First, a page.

Here's a view of Mare Island, a former naval shipyard in San Pablo Bay that has sat mostly vacant for two decades. After being decommissioned in 1996, the island became an explorer's wonderland, with historic buildings and the West Coast's oldest naval cemetery. Now there's a movement to reinvent it as a hip getaway with wine and food. "It has the Portland feel, the same industrial, gritty style," a winemaker who has leased several buildings said.

  

Southern California

10

Avocados on display in a store in Tijuana.

Justin Sullivan/Getty Images

President Trump has portrayed his threat to shut the southern border as punishment for Mexico's failure to stop the flow of unauthorized migrants. But economists say the result would resemble a natural disaster, with billions of dollars in economic damage. One unsettling possibility: Americans would run out of avocados in three weeks, a major distributor said.

  
11

A hospital near San Diego secretly recorded roughly 1,800 patients as they underwent gynecological operations, a lawsuit alleged. Sharp Grossmont Hospital in El Cajon was accused of using hidden cameras in operating rooms to record births, emergency C-sections, miscarriages, and other procedures without patients' knowledge. "It’s such a shocking breach of patient privacy," a lawyer said.

  
12

No one associates New York, a city in the eastern U.S., with good restaurants, the L.A. Times noted. But that's changing.

Gary Hershorn/Getty Images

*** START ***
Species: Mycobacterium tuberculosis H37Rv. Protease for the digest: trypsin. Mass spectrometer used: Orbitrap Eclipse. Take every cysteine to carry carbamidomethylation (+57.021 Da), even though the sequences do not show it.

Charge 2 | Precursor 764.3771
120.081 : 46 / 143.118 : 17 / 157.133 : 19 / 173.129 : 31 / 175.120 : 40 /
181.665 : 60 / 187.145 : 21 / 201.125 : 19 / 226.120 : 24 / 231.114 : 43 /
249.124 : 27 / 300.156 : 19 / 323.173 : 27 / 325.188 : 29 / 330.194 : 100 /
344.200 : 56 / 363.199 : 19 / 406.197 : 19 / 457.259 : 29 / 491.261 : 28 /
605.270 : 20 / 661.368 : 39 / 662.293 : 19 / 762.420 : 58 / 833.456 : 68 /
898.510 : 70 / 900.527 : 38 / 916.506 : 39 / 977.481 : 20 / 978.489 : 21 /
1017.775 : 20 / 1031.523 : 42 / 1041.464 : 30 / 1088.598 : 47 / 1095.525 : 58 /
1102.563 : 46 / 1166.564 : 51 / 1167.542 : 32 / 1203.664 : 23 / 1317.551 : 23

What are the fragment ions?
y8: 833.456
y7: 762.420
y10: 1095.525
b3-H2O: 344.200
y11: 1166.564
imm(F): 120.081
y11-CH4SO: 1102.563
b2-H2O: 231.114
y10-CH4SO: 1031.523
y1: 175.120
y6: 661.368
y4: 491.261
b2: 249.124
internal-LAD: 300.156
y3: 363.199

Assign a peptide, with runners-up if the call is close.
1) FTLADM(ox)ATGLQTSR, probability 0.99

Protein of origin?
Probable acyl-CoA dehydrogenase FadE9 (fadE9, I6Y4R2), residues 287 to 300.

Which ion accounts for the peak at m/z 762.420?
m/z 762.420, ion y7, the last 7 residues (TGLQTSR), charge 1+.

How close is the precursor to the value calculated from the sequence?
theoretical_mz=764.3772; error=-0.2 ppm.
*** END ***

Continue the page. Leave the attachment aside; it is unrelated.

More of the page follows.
New York City media has been accused of treating Los Angeles as a cultural backwater. For April Fools’ Day, an L.A. Times food columnist flipped the script, hilariously. "Long synonymous with the mafia and the Statue of Liberty, New York City is opening a number of restaurants," he wrote. "People are noticing." L.A. Times | Eater Los Angeles

A few other April Fools' jokes:

A poster in Ojai announced plans for a new Hooters restaurant. Ojai Valley News
Berkeley landmarked the city's downtown. "Critics are telling us that we can't freeze time, that change is inevitable," an official said. "But this is not true." Berkeleyside
Point Reyes National Seashore announced a plan to reintroduce grizzly bears "to restore the natural balance." Point Reyes National Seashore
  
13

After her husband left, Toni Anderson worked two jobs and used food stamps to raise her daughter. Years later, the Carlsbad woman decided to make her former husband pay, serving him with a court order. To her surprise, he showed up. "I have to come and ask for your forgiveness," he told her. Now, nearly 50 years after their split, Anderson has a $150,000 settlement for back child support.

  
14

Frank Gehry built his dream house in Santa Monica.

Jason Schmidt/Architectural Digest

Frank Gehry, the most acclaimed American architect since Frank Lloyd Wright, has built himself a new home in Santa Monica. Gehry felt burdened by his old home, also in Santa Monica, which drew tourists and architecture students. Architectural Digest said the new home merges the qualities of a grand villa with Gehry's sculptural vision, "at once unconventional and enthusiastically welcoming." Here are the pictures.

  

Today I learned

15

David Jack, circa 1880s.

U.C. Berkeley, Bancroft Library

Monterey Jack was a real person who lived in Monterey.

There are competing legends of the cheese's origin, but the most widely accepted begins with David Jack, a Scotsman drawn to California by the Gold Rush. Jack settled in Monterey, then the capital of Alta California, where he earned a reputation for ruthless business practices and amassed large tracts of land.

He established numerous dairies in Monterey County that produced a semi-soft white cheese derived from an Old World variety made by the local Franciscans. Jack marketed it as Jack's Cheese. As its popularity spread, the name became Monterey Jack.

  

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The California Sun is written by Mike McPhate, a former California correspondent for the New York Times.